Legal Investigator Defined

Any investigation is very simply the gathering together of facts to form a cohesive and logical picture of a given situation. Legal investigation is such a gathering together of facts in a situation which will be tried in a court of law. Because of this, there are exacting requirements, called rules of evidence, which must be met in order for the evidence gathered in the course of such an investigation to be admissible for the judge and jury to see and hear.

The work done by the legal investigator in preparing a case for trial is indispensable to the competent and successful trial attorney, as evidenced by the fact that most law firms of any size throughout the country employ one or more legal investigators, either as staff employees or as independent investigators on a contract basis.

The job of the legal investigator is to assist the attorney in the preparation of litigation. He or she is not a law student or law clerk, but a true professional in his or her own right. The legal investigator’s job is to search out and report the facts to which the attorney can apply the law. Law is an abstraction and needs tangible facts to make it operable.

The legal investigator functions most often in personal injury cases, where his or her job is to determine the responsibility for what happened, and in the defense of criminal cases, where the presence of a legal investigator affords the accused defendant the constitutional rights and guarantees to which he is entitled. Since it is possible for any conceivable field of human endeavor to become the subject of a lawsuit, the legal investigator may surface in any type of litigation where the collecting of facts is important.

The legal investigator differs from a “private eye” in that he or she works not for the private parties directly, but for the attorneys who represent the private parties. Therefore, the legal investigator enjoys the same type of privileged relationship as the attorney does with a client.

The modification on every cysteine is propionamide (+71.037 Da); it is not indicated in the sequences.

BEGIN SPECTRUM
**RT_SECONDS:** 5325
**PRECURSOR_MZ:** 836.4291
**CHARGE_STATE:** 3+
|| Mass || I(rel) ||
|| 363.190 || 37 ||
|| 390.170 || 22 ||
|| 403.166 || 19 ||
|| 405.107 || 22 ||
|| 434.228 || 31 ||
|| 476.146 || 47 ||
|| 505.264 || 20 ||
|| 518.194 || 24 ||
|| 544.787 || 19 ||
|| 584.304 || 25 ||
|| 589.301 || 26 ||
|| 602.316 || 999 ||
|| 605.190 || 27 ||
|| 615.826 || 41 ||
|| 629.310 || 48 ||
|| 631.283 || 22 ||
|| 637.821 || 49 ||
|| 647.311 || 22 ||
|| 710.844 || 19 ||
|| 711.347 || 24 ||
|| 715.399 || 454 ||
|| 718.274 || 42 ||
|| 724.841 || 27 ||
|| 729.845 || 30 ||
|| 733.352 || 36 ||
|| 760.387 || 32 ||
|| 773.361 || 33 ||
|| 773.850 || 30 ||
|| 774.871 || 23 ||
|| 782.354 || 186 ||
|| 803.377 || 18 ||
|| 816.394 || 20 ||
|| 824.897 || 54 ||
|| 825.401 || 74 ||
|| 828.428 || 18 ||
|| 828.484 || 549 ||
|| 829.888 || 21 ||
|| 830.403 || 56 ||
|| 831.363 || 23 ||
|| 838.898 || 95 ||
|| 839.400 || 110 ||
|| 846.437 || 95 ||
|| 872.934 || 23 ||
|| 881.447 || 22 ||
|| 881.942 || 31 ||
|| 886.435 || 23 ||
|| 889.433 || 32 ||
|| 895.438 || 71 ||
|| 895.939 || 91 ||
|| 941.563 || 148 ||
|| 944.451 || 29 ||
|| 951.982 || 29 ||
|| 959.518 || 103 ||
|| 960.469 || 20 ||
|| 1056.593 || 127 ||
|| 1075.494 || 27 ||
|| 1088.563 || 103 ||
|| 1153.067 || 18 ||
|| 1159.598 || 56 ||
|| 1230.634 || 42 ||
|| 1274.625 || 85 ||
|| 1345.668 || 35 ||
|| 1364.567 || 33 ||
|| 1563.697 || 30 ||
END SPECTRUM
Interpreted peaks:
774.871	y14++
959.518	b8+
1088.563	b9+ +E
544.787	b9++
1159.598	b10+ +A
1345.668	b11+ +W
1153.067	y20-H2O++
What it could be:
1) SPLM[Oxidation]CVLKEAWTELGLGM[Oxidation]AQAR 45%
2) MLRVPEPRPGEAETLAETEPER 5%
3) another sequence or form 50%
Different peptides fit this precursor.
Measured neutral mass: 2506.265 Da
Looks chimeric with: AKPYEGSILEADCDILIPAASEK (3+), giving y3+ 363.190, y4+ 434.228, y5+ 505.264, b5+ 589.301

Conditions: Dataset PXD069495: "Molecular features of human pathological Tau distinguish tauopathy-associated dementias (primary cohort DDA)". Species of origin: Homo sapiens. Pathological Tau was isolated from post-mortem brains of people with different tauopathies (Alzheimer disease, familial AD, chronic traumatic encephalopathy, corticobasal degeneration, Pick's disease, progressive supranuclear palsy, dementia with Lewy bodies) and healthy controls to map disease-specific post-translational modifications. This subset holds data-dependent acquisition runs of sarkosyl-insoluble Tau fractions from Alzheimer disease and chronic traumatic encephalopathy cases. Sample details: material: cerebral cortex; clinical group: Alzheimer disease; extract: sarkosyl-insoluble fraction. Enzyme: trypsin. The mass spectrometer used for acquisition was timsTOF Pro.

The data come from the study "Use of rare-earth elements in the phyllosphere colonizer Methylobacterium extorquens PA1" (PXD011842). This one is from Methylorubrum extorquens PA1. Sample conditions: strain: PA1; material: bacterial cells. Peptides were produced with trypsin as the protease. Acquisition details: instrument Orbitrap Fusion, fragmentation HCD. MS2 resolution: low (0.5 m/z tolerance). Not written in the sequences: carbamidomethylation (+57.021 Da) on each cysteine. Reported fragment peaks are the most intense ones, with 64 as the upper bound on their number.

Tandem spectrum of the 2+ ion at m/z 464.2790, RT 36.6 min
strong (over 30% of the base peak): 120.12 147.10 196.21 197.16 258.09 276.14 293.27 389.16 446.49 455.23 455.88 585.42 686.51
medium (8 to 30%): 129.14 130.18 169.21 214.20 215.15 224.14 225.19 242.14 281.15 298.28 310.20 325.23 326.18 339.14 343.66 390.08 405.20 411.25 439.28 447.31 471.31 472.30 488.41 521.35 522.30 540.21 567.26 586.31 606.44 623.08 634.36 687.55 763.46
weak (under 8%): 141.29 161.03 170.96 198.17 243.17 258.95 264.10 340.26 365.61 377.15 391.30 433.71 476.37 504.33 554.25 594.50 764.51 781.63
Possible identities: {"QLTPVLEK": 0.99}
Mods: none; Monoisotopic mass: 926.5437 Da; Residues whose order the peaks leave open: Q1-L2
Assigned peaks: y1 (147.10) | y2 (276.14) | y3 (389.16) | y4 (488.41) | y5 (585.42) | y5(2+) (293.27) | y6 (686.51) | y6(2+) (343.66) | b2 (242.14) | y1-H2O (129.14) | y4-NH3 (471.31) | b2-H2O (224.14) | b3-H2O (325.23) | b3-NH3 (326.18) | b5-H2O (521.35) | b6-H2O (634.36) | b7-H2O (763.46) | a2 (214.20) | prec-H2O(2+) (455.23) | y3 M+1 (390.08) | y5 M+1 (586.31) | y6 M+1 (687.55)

The legal investigator is an individual trained in techniques of fact finding and forensic procedures as well as human relations. The legal investigator is committed to the pursuit of truth because it is only by having the true facts at hand that an attorney can intelligently proceed in the best interests of his client. The legal investigator interviews prospective witnesses, prospective parties to the litigation and searches out evidence; be it testimonial, documentary, or physical. The legal investigator’s aim is to assemble as complete a factual picture of a situation as possible.

Opportunities in the field of legal investigation have steadily increased since formal approval of the use of lay legal assistants by lawyers in 1969 by the American Bar Association in Opinion 316. This is a profession where an open and questioning mind is the primary requirement and where neither age nor sex is a barrier to success if the individual is properly prepared and properly motivated. The enthusiasm of youth is just as valuable an asset as the maturity, judgment and experience of advanced years. Men and women have been equally successful in this profession.

The greatest achievement of a legal investigator is to see a fellow human being he or she has worked to help obtain justice from a court of law, regardless of the defendant’s or plaintiff’s power, influence or wealth — or the lack of it. The end result in such a case is often dependent to a great extent on the work done by the legal investigator before it reaches the trial stage.

The legal investigator is also often able to provide valuable insight for the trial attorney, who, being highly trained in the abstraction of law, frequently fails to see the practical side of a given situation.

The painstaking inquiry of the legal investigator is indispensable to the competent and successful trial attorney and to the effective administration of justice in this country.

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